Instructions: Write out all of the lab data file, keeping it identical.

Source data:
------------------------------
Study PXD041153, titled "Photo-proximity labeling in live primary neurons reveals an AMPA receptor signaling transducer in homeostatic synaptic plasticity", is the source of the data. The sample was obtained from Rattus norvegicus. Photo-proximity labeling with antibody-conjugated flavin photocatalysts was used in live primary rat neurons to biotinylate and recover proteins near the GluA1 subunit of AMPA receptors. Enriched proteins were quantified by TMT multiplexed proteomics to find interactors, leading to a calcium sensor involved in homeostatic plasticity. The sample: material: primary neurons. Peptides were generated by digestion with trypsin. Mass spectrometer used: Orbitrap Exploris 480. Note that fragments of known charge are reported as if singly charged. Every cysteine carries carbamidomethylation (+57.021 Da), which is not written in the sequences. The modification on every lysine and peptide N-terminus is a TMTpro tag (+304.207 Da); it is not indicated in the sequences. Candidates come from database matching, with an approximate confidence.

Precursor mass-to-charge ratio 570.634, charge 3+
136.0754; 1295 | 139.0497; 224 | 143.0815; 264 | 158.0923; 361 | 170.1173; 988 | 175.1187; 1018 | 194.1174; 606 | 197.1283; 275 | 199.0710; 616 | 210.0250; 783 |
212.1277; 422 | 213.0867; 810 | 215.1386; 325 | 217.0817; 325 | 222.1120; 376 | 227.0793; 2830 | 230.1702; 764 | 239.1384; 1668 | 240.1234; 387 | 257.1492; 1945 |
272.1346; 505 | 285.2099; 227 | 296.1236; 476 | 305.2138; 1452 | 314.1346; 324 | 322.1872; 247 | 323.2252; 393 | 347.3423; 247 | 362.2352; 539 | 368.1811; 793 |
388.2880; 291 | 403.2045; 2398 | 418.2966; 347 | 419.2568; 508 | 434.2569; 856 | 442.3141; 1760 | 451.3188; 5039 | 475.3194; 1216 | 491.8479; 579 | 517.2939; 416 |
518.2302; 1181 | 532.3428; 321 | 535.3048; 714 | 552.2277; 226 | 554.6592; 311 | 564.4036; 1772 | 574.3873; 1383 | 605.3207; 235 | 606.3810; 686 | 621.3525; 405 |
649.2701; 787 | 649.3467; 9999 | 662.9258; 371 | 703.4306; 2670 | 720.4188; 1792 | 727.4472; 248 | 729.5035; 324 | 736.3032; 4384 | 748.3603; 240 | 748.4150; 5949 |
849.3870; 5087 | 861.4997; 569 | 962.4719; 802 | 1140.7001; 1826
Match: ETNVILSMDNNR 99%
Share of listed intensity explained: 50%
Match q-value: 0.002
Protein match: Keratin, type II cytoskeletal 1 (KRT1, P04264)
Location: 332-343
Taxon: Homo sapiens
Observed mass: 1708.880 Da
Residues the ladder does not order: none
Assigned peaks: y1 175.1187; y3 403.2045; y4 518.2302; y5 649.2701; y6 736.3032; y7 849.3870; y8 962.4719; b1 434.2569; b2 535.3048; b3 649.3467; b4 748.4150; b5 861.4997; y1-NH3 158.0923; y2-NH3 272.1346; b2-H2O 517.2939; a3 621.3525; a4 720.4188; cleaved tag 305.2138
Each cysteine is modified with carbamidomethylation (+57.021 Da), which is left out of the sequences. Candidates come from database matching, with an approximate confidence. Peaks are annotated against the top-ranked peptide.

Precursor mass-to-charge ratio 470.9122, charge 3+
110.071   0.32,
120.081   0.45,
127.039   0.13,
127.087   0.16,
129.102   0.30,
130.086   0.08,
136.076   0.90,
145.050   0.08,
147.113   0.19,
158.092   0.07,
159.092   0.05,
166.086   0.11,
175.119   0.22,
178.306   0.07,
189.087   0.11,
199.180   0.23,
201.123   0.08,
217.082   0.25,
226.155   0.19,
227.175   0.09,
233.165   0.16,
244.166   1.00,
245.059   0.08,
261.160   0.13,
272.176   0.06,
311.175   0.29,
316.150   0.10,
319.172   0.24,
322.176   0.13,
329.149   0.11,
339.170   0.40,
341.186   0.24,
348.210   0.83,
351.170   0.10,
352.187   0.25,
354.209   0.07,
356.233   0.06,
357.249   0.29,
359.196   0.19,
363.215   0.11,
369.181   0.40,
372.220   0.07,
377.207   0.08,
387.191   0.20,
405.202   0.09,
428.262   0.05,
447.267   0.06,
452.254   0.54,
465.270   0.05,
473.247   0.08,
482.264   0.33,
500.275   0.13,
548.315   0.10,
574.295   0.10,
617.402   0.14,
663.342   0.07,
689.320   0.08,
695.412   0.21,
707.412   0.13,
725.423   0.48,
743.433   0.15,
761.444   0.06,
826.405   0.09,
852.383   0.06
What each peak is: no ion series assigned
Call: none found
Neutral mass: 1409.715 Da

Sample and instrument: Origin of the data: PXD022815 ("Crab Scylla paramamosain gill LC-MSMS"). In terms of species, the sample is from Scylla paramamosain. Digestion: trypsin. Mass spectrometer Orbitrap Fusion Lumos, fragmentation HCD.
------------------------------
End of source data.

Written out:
Study PXD041153, titled "Photo-proximity labeling in live primary neurons reveals an AMPA receptor signaling transducer in homeostatic synaptic plasticity", is the source of the data. The sample was obtained from Rattus norvegicus. Photo-proximity labeling with antibody-conjugated flavin photocatalysts was used in live primary rat neurons to biotinylate and recover proteins near the GluA1 subunit of AMPA receptors. Enriched proteins were quantified by TMT multiplexed proteomics to find interactors, leading to a calcium sensor involved in homeostatic plasticity. The sample: material: primary neurons. Peptides were generated by digestion with trypsin. Mass spectrometer used: Orbitrap Exploris 480. Note that fragments of known charge are reported as if singly charged. Every cysteine carries carbamidomethylation (+57.021 Da), which is not written in the sequences. The modification on every lysine and peptide N-terminus is a TMTpro tag (+304.207 Da); it is not indicated in the sequences. Candidates come from database matching, with an approximate confidence.

Precursor mass-to-charge ratio 570.634, charge 3+
136.0754; 1295 | 139.0497; 224 | 143.0815; 264 | 158.0923; 361 | 170.1173; 988 | 175.1187; 1018 | 194.1174; 606 | 197.1283; 275 | 199.0710; 616 | 210.0250; 783 |
212.1277; 422 | 213.0867; 810 | 215.1386; 325 | 217.0817; 325 | 222.1120; 376 | 227.0793; 2830 | 230.1702; 764 | 239.1384; 1668 | 240.1234; 387 | 257.1492; 1945 |
272.1346; 505 | 285.2099; 227 | 296.1236; 476 | 305.2138; 1452 | 314.1346; 324 | 322.1872; 247 | 323.2252; 393 | 347.3423; 247 | 362.2352; 539 | 368.1811; 793 |
388.2880; 291 | 403.2045; 2398 | 418.2966; 347 | 419.2568; 508 | 434.2569; 856 | 442.3141; 1760 | 451.3188; 5039 | 475.3194; 1216 | 491.8479; 579 | 517.2939; 416 |
518.2302; 1181 | 532.3428; 321 | 535.3048; 714 | 552.2277; 226 | 554.6592; 311 | 564.4036; 1772 | 574.3873; 1383 | 605.3207; 235 | 606.3810; 686 | 621.3525; 405 |
649.2701; 787 | 649.3467; 9999 | 662.9258; 371 | 703.4306; 2670 | 720.4188; 1792 | 727.4472; 248 | 729.5035; 324 | 736.3032; 4384 | 748.3603; 240 | 748.4150; 5949 |
849.3870; 5087 | 861.4997; 569 | 962.4719; 802 | 1140.7001; 1826
Match: ETNVILSMDNNR 99%
Share of listed intensity explained: 50%
Match q-value: 0.002
Protein match: Keratin, type II cytoskeletal 1 (KRT1, P04264)
Location: 332-343
Taxon: Homo sapiens
Observed mass: 1708.880 Da
Residues the ladder does not order: none
Assigned peaks: y1 175.1187; y3 403.2045; y4 518.2302; y5 649.2701; y6 736.3032; y7 849.3870; y8 962.4719; b1 434.2569; b2 535.3048; b3 649.3467; b4 748.4150; b5 861.4997; y1-NH3 158.0923; y2-NH3 272.1346; b2-H2O 517.2939; a3 621.3525; a4 720.4188; cleaved tag 305.2138
Each cysteine is modified with carbamidomethylation (+57.021 Da), which is left out of the sequences. Candidates come from database matching, with an approximate confidence. Peaks are annotated against the top-ranked peptide.

Precursor mass-to-charge ratio 470.9122, charge 3+
110.071   0.32,
120.081   0.45,
127.039   0.13,
127.087   0.16,
129.102   0.30,
130.086   0.08,
136.076   0.90,
145.050   0.08,
147.113   0.19,
158.092   0.07,
159.092   0.05,
166.086   0.11,
175.119   0.22,
178.306   0.07,
189.087   0.11,
199.180   0.23,
201.123   0.08,
217.082   0.25,
226.155   0.19,
227.175   0.09,
233.165   0.16,
244.166   1.00,
245.059   0.08,
261.160   0.13,
272.176   0.06,
311.175   0.29,
316.150   0.10,
319.172   0.24,
322.176   0.13,
329.149   0.11,
339.170   0.40,
341.186   0.24,
348.210   0.83,
351.170   0.10,
352.187   0.25,
354.209   0.07,
356.233   0.06,
357.249   0.29,
359.196   0.19,
363.215   0.11,
369.181   0.40,
372.220   0.07,
377.207   0.08,
387.191   0.20,
405.202   0.09,
428.262   0.05,
447.267   0.06,
452.254   0.54,
465.270   0.05,
473.247   0.08,
482.264   0.33,
500.275   0.13,
548.315   0.10,
574.295   0.10,
617.402   0.14,
663.342   0.07,
689.320   0.08,
695.412   0.21,
707.412   0.13,
725.423   0.48,
743.433   0.15,
761.444   0.06,
826.405   0.09,
852.383   0.06
What each peak is: no ion series assigned
Call: none found
Neutral mass: 1409.715 Da

Sample and instrument: Origin of the data: PXD022815 ("Crab Scylla paramamosain gill LC-MSMS"). In terms of species, the sample is from Scylla paramamosain. Digestion: trypsin. Mass spectrometer Orbitrap Fusion Lumos, fragmentation HCD.